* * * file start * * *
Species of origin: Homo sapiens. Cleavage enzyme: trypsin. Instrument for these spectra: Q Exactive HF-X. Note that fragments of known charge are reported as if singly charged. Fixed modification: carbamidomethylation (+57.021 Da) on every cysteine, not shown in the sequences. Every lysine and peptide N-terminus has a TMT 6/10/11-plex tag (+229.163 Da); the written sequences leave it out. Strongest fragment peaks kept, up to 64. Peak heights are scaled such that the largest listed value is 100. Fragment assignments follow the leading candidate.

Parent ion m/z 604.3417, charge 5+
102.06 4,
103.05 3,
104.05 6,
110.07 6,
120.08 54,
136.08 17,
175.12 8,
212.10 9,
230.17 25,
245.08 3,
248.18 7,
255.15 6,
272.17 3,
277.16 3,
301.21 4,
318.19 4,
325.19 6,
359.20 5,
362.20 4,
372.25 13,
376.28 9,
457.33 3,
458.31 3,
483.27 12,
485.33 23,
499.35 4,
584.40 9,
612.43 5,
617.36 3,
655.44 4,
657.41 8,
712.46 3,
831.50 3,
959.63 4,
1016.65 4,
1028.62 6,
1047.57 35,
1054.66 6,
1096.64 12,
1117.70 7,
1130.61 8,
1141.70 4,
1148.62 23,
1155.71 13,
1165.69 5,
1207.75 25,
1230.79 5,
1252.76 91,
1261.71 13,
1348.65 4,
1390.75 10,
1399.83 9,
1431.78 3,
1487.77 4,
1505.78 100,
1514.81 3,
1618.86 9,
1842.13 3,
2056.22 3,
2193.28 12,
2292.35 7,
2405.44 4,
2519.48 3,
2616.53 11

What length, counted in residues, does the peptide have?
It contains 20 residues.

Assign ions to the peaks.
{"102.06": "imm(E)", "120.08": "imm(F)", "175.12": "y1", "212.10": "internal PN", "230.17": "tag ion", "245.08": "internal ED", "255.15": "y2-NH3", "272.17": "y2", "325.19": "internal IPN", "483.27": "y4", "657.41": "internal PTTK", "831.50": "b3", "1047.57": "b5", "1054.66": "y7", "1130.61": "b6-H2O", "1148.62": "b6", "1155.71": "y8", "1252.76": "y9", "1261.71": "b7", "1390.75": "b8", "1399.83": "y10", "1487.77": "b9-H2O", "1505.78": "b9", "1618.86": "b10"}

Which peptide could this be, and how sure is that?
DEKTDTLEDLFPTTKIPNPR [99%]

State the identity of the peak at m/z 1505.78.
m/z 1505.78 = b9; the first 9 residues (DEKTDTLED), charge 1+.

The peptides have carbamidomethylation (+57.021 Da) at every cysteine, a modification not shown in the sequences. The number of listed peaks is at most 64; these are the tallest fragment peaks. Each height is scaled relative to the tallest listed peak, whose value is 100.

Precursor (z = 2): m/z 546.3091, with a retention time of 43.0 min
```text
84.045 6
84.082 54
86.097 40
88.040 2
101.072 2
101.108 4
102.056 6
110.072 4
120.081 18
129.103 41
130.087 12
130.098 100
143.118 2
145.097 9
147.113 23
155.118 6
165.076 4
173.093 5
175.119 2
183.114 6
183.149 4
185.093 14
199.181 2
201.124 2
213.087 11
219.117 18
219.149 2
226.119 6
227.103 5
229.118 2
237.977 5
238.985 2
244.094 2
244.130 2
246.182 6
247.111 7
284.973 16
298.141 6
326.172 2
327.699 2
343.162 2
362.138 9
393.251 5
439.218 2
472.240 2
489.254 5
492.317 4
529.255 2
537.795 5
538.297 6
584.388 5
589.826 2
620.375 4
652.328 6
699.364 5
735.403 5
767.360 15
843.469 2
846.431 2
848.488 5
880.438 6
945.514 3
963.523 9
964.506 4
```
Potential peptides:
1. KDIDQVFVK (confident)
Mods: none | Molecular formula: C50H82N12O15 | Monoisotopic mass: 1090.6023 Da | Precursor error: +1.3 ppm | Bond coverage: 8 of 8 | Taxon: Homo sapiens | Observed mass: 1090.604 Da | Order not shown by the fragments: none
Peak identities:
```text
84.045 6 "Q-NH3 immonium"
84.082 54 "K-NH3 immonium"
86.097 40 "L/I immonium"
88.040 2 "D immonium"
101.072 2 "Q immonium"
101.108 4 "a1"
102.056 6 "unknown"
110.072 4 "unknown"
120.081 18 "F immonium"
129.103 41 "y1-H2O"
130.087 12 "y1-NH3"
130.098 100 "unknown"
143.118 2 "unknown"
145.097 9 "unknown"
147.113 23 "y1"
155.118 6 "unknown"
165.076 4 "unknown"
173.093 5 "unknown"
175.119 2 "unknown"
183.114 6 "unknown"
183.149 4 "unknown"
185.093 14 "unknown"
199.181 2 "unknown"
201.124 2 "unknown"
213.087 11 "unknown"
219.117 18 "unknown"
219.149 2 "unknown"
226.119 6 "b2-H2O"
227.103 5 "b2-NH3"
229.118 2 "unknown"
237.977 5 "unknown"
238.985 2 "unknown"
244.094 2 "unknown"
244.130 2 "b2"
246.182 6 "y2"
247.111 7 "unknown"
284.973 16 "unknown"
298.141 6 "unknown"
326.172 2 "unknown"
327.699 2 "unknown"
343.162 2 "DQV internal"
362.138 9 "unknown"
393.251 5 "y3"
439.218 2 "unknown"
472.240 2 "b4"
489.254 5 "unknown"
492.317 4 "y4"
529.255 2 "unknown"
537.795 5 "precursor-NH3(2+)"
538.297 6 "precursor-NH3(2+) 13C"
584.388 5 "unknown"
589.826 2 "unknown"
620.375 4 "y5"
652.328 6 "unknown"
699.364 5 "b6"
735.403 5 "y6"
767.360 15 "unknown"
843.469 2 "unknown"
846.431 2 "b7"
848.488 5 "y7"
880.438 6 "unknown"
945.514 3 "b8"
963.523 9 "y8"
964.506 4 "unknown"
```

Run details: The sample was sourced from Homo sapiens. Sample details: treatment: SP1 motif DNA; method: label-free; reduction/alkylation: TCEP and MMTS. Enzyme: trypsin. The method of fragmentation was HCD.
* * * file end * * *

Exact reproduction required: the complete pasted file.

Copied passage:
Species of origin: Homo sapiens. Cleavage enzyme: trypsin. Instrument for these spectra: Q Exactive HF-X. Note that fragments of known charge are reported as if singly charged. Fixed modification: carbamidomethylation (+57.021 Da) on every cysteine, not shown in the sequences. Every lysine and peptide N-terminus has a TMT 6/10/11-plex tag (+229.163 Da); the written sequences leave it out. Strongest fragment peaks kept, up to 64. Peak heights are scaled such that the largest listed value is 100. Fragment assignments follow the leading candidate.

Parent ion m/z 604.3417, charge 5+
102.06 4,
103.05 3,
104.05 6,
110.07 6,
120.08 54,
136.08 17,
175.12 8,
212.10 9,
230.17 25,
245.08 3,
248.18 7,
255.15 6,
272.17 3,
277.16 3,
301.21 4,
318.19 4,
325.19 6,
359.20 5,
362.20 4,
372.25 13,
376.28 9,
457.33 3,
458.31 3,
483.27 12,
485.33 23,
499.35 4,
584.40 9,
612.43 5,
617.36 3,
655.44 4,
657.41 8,
712.46 3,
831.50 3,
959.63 4,
1016.65 4,
1028.62 6,
1047.57 35,
1054.66 6,
1096.64 12,
1117.70 7,
1130.61 8,
1141.70 4,
1148.62 23,
1155.71 13,
1165.69 5,
1207.75 25,
1230.79 5,
1252.76 91,
1261.71 13,
1348.65 4,
1390.75 10,
1399.83 9,
1431.78 3,
1487.77 4,
1505.78 100,
1514.81 3,
1618.86 9,
1842.13 3,
2056.22 3,
2193.28 12,
2292.35 7,
2405.44 4,
2519.48 3,
2616.53 11

What length, counted in residues, does the peptide have?
It contains 20 residues.

Assign ions to the peaks.
{"102.06": "imm(E)", "120.08": "imm(F)", "175.12": "y1", "212.10": "internal PN", "230.17": "tag ion", "245.08": "internal ED", "255.15": "y2-NH3", "272.17": "y2", "325.19": "internal IPN", "483.27": "y4", "657.41": "internal PTTK", "831.50": "b3", "1047.57": "b5", "1054.66": "y7", "1130.61": "b6-H2O", "1148.62": "b6", "1155.71": "y8", "1252.76": "y9", "1261.71": "b7", "1390.75": "b8", "1399.83": "y10", "1487.77": "b9-H2O", "1505.78": "b9", "1618.86": "b10"}

Which peptide could this be, and how sure is that?
DEKTDTLEDLFPTTKIPNPR [99%]

State the identity of the peak at m/z 1505.78.
m/z 1505.78 = b9; the first 9 residues (DEKTDTLED), charge 1+.

The peptides have carbamidomethylation (+57.021 Da) at every cysteine, a modification not shown in the sequences. The number of listed peaks is at most 64; these are the tallest fragment peaks. Each height is scaled relative to the tallest listed peak, whose value is 100.

Precursor (z = 2): m/z 546.3091, with a retention time of 43.0 min
```text
84.045 6
84.082 54
86.097 40
88.040 2
101.072 2
101.108 4
102.056 6
110.072 4
120.081 18
129.103 41
130.087 12
130.098 100
143.118 2
145.097 9
147.113 23
155.118 6
165.076 4
173.093 5
175.119 2
183.114 6
183.149 4
185.093 14
199.181 2
201.124 2
213.087 11
219.117 18
219.149 2
226.119 6
227.103 5
229.118 2
237.977 5
238.985 2
244.094 2
244.130 2
246.182 6
247.111 7
284.973 16
298.141 6
326.172 2
327.699 2
343.162 2
362.138 9
393.251 5
439.218 2
472.240 2
489.254 5
492.317 4
529.255 2
537.795 5
538.297 6
584.388 5
589.826 2
620.375 4
652.328 6
699.364 5
735.403 5
767.360 15
843.469 2
846.431 2
848.488 5
880.438 6
945.514 3
963.523 9
964.506 4
```
Potential peptides:
1. KDIDQVFVK (confident)
Mods: none | Molecular formula: C50H82N12O15 | Monoisotopic mass: 1090.6023 Da | Precursor error: +1.3 ppm | Bond coverage: 8 of 8 | Taxon: Homo sapiens | Observed mass: 1090.604 Da | Order not shown by the fragments: none
Peak identities:
```text
84.045 6 "Q-NH3 immonium"
84.082 54 "K-NH3 immonium"
86.097 40 "L/I immonium"
88.040 2 "D immonium"
101.072 2 "Q immonium"
101.108 4 "a1"
102.056 6 "unknown"
110.072 4 "unknown"
120.081 18 "F immonium"
129.103 41 "y1-H2O"
130.087 12 "y1-NH3"
130.098 100 "unknown"
143.118 2 "unknown"
145.097 9 "unknown"
147.113 23 "y1"
155.118 6 "unknown"
165.076 4 "unknown"
173.093 5 "unknown"
175.119 2 "unknown"
183.114 6 "unknown"
183.149 4 "unknown"
185.093 14 "unknown"
199.181 2 "unknown"
201.124 2 "unknown"
213.087 11 "unknown"
219.117 18 "unknown"
219.149 2 "unknown"
226.119 6 "b2-H2O"
227.103 5 "b2-NH3"
229.118 2 "unknown"
237.977 5 "unknown"
238.985 2 "unknown"
244.094 2 "unknown"
244.130 2 "b2"
246.182 6 "y2"
247.111 7 "unknown"
284.973 16 "unknown"
298.141 6 "unknown"
326.172 2 "unknown"
327.699 2 "unknown"
343.162 2 "DQV internal"
362.138 9 "unknown"
393.251 5 "y3"
439.218 2 "unknown"
472.240 2 "b4"
489.254 5 "unknown"
492.317 4 "y4"
529.255 2 "unknown"
537.795 5 "precursor-NH3(2+)"
538.297 6 "precursor-NH3(2+) 13C"
584.388 5 "unknown"
589.826 2 "unknown"
620.375 4 "y5"
652.328 6 "unknown"
699.364 5 "b6"
735.403 5 "y6"
767.360 15 "unknown"
843.469 2 "unknown"
846.431 2 "b7"
848.488 5 "y7"
880.438 6 "unknown"
945.514 3 "b8"
963.523 9 "y8"
964.506 4 "unknown"
```

Run details: The sample was sourced from Homo sapiens. Sample details: treatment: SP1 motif DNA; method: label-free; reduction/alkylation: TCEP and MMTS. Enzyme: trypsin. The method of fragmentation was HCD.